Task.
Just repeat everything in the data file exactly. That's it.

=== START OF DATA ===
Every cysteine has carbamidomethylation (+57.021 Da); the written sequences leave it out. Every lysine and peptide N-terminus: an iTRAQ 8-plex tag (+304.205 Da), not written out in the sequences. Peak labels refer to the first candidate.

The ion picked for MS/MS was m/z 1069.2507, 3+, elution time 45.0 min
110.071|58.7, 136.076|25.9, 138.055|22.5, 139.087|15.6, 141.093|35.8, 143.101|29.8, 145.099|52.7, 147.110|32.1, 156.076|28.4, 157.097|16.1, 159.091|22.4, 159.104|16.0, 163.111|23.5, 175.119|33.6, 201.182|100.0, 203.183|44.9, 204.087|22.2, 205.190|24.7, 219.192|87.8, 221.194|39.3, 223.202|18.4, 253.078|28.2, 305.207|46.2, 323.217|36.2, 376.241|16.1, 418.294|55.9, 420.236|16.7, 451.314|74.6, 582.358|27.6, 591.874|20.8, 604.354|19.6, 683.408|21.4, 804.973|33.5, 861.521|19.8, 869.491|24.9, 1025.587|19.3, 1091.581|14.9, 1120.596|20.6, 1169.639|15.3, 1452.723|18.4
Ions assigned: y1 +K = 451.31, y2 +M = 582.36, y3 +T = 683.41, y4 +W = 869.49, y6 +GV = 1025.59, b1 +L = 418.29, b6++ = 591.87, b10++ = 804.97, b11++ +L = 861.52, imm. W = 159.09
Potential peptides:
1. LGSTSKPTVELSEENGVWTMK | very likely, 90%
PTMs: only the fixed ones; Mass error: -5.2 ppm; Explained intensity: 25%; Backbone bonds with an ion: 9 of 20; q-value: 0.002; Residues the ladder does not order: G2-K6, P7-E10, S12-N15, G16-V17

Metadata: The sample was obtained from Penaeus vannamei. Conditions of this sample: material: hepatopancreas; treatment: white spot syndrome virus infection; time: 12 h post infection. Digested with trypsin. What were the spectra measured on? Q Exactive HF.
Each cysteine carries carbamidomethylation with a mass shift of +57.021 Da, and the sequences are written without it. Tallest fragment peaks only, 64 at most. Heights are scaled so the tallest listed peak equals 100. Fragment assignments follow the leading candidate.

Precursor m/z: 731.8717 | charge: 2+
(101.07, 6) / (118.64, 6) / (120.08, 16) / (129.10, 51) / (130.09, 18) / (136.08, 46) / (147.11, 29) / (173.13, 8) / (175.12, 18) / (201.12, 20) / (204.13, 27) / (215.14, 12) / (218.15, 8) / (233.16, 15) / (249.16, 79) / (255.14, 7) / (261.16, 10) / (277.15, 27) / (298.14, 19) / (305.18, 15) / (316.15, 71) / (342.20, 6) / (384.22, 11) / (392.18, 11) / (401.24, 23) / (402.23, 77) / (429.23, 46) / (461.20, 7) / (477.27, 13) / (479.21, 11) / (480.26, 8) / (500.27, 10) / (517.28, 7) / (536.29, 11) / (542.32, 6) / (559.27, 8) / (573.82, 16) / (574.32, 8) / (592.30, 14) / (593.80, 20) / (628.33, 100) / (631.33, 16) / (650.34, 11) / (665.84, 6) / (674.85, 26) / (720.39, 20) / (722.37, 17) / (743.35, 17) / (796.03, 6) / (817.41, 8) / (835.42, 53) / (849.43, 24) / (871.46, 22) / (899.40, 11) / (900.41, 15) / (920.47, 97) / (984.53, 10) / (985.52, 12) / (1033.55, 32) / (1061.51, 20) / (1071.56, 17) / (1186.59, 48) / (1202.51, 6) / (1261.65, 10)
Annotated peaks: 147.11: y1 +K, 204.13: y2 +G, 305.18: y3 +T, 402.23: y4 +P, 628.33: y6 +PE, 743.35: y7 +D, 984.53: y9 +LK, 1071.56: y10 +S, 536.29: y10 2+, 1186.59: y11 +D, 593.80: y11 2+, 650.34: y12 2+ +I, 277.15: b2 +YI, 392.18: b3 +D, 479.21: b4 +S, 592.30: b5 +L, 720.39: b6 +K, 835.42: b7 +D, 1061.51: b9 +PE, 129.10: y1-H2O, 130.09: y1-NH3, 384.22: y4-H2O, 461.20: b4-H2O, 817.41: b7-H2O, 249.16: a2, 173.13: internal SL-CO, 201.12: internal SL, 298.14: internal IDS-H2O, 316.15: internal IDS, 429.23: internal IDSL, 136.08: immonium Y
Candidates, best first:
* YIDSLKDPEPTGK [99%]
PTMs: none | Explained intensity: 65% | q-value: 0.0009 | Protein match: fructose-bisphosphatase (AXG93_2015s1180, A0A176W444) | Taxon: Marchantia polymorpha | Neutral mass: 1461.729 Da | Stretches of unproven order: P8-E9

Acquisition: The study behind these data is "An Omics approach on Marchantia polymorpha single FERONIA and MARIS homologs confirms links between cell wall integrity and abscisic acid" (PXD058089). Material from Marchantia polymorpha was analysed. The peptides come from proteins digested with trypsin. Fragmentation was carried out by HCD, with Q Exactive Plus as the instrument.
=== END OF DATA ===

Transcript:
Every cysteine has carbamidomethylation (+57.021 Da); the written sequences leave it out. Every lysine and peptide N-terminus: an iTRAQ 8-plex tag (+304.205 Da), not written out in the sequences. Peak labels refer to the first candidate.

The ion picked for MS/MS was m/z 1069.2507, 3+, elution time 45.0 min
110.071|58.7, 136.076|25.9, 138.055|22.5, 139.087|15.6, 141.093|35.8, 143.101|29.8, 145.099|52.7, 147.110|32.1, 156.076|28.4, 157.097|16.1, 159.091|22.4, 159.104|16.0, 163.111|23.5, 175.119|33.6, 201.182|100.0, 203.183|44.9, 204.087|22.2, 205.190|24.7, 219.192|87.8, 221.194|39.3, 223.202|18.4, 253.078|28.2, 305.207|46.2, 323.217|36.2, 376.241|16.1, 418.294|55.9, 420.236|16.7, 451.314|74.6, 582.358|27.6, 591.874|20.8, 604.354|19.6, 683.408|21.4, 804.973|33.5, 861.521|19.8, 869.491|24.9, 1025.587|19.3, 1091.581|14.9, 1120.596|20.6, 1169.639|15.3, 1452.723|18.4
Ions assigned: y1 +K = 451.31, y2 +M = 582.36, y3 +T = 683.41, y4 +W = 869.49, y6 +GV = 1025.59, b1 +L = 418.29, b6++ = 591.87, b10++ = 804.97, b11++ +L = 861.52, imm. W = 159.09
Potential peptides:
1. LGSTSKPTVELSEENGVWTMK | very likely, 90%
PTMs: only the fixed ones; Mass error: -5.2 ppm; Explained intensity: 25%; Backbone bonds with an ion: 9 of 20; q-value: 0.002; Residues the ladder does not order: G2-K6, P7-E10, S12-N15, G16-V17

Metadata: The sample was obtained from Penaeus vannamei. Conditions of this sample: material: hepatopancreas; treatment: white spot syndrome virus infection; time: 12 h post infection. Digested with trypsin. What were the spectra measured on? Q Exactive HF.
Each cysteine carries carbamidomethylation with a mass shift of +57.021 Da, and the sequences are written without it. Tallest fragment peaks only, 64 at most. Heights are scaled so the tallest listed peak equals 100. Fragment assignments follow the leading candidate.

Precursor m/z: 731.8717 | charge: 2+
(101.07, 6) / (118.64, 6) / (120.08, 16) / (129.10, 51) / (130.09, 18) / (136.08, 46) / (147.11, 29) / (173.13, 8) / (175.12, 18) / (201.12, 20) / (204.13, 27) / (215.14, 12) / (218.15, 8) / (233.16, 15) / (249.16, 79) / (255.14, 7) / (261.16, 10) / (277.15, 27) / (298.14, 19) / (305.18, 15) / (316.15, 71) / (342.20, 6) / (384.22, 11) / (392.18, 11) / (401.24, 23) / (402.23, 77) / (429.23, 46) / (461.20, 7) / (477.27, 13) / (479.21, 11) / (480.26, 8) / (500.27, 10) / (517.28, 7) / (536.29, 11) / (542.32, 6) / (559.27, 8) / (573.82, 16) / (574.32, 8) / (592.30, 14) / (593.80, 20) / (628.33, 100) / (631.33, 16) / (650.34, 11) / (665.84, 6) / (674.85, 26) / (720.39, 20) / (722.37, 17) / (743.35, 17) / (796.03, 6) / (817.41, 8) / (835.42, 53) / (849.43, 24) / (871.46, 22) / (899.40, 11) / (900.41, 15) / (920.47, 97) / (984.53, 10) / (985.52, 12) / (1033.55, 32) / (1061.51, 20) / (1071.56, 17) / (1186.59, 48) / (1202.51, 6) / (1261.65, 10)
Annotated peaks: 147.11: y1 +K, 204.13: y2 +G, 305.18: y3 +T, 402.23: y4 +P, 628.33: y6 +PE, 743.35: y7 +D, 984.53: y9 +LK, 1071.56: y10 +S, 536.29: y10 2+, 1186.59: y11 +D, 593.80: y11 2+, 650.34: y12 2+ +I, 277.15: b2 +YI, 392.18: b3 +D, 479.21: b4 +S, 592.30: b5 +L, 720.39: b6 +K, 835.42: b7 +D, 1061.51: b9 +PE, 129.10: y1-H2O, 130.09: y1-NH3, 384.22: y4-H2O, 461.20: b4-H2O, 817.41: b7-H2O, 249.16: a2, 173.13: internal SL-CO, 201.12: internal SL, 298.14: internal IDS-H2O, 316.15: internal IDS, 429.23: internal IDSL, 136.08: immonium Y
Candidates, best first:
* YIDSLKDPEPTGK [99%]
PTMs: none | Explained intensity: 65% | q-value: 0.0009 | Protein match: fructose-bisphosphatase (AXG93_2015s1180, A0A176W444) | Taxon: Marchantia polymorpha | Neutral mass: 1461.729 Da | Stretches of unproven order: P8-E9

Acquisition: The study behind these data is "An Omics approach on Marchantia polymorpha single FERONIA and MARIS homologs confirms links between cell wall integrity and abscisic acid" (PXD058089). Material from Marchantia polymorpha was analysed. The peptides come from proteins digested with trypsin. Fragmentation was carried out by HCD, with Q Exactive Plus as the instrument.